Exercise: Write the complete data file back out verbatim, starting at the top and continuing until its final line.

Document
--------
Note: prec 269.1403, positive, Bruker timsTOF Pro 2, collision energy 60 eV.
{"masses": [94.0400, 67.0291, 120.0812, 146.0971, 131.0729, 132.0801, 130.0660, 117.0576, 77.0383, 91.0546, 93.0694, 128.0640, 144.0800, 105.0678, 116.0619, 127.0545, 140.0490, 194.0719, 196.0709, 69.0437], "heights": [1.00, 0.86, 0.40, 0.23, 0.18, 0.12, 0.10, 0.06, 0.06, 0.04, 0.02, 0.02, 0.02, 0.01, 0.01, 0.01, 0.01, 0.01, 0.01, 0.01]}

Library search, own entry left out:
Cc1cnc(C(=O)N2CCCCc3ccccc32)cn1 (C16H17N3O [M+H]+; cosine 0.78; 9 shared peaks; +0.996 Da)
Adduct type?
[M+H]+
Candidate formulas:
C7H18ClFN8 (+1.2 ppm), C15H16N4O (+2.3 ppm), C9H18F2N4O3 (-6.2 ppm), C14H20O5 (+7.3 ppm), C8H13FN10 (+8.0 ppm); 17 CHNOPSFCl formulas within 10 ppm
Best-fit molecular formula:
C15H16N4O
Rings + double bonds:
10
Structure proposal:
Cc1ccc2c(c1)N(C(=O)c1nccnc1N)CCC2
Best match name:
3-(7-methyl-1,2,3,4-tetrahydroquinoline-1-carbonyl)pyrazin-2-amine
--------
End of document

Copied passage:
Note: prec 269.1403, positive, Bruker timsTOF Pro 2, collision energy 60 eV.
{"masses": [94.0400, 67.0291, 120.0812, 146.0971, 131.0729, 132.0801, 130.0660, 117.0576, 77.0383, 91.0546, 93.0694, 128.0640, 144.0800, 105.0678, 116.0619, 127.0545, 140.0490, 194.0719, 196.0709, 69.0437], "heights": [1.00, 0.86, 0.40, 0.23, 0.18, 0.12, 0.10, 0.06, 0.06, 0.04, 0.02, 0.02, 0.02, 0.01, 0.01, 0.01, 0.01, 0.01, 0.01, 0.01]}

Library search, own entry left out:
Cc1cnc(C(=O)N2CCCCc3ccccc32)cn1 (C16H17N3O [M+H]+; cosine 0.78; 9 shared peaks; +0.996 Da)
Adduct type?
[M+H]+
Candidate formulas:
C7H18ClFN8 (+1.2 ppm), C15H16N4O (+2.3 ppm), C9H18F2N4O3 (-6.2 ppm), C14H20O5 (+7.3 ppm), C8H13FN10 (+8.0 ppm); 17 CHNOPSFCl formulas within 10 ppm
Best-fit molecular formula:
C15H16N4O
Rings + double bonds:
10
Structure proposal:
Cc1ccc2c(c1)N(C(=O)c1nccnc1N)CCC2
Best match name:
3-(7-methyl-1,2,3,4-tetrahydroquinoline-1-carbonyl)pyrazin-2-amine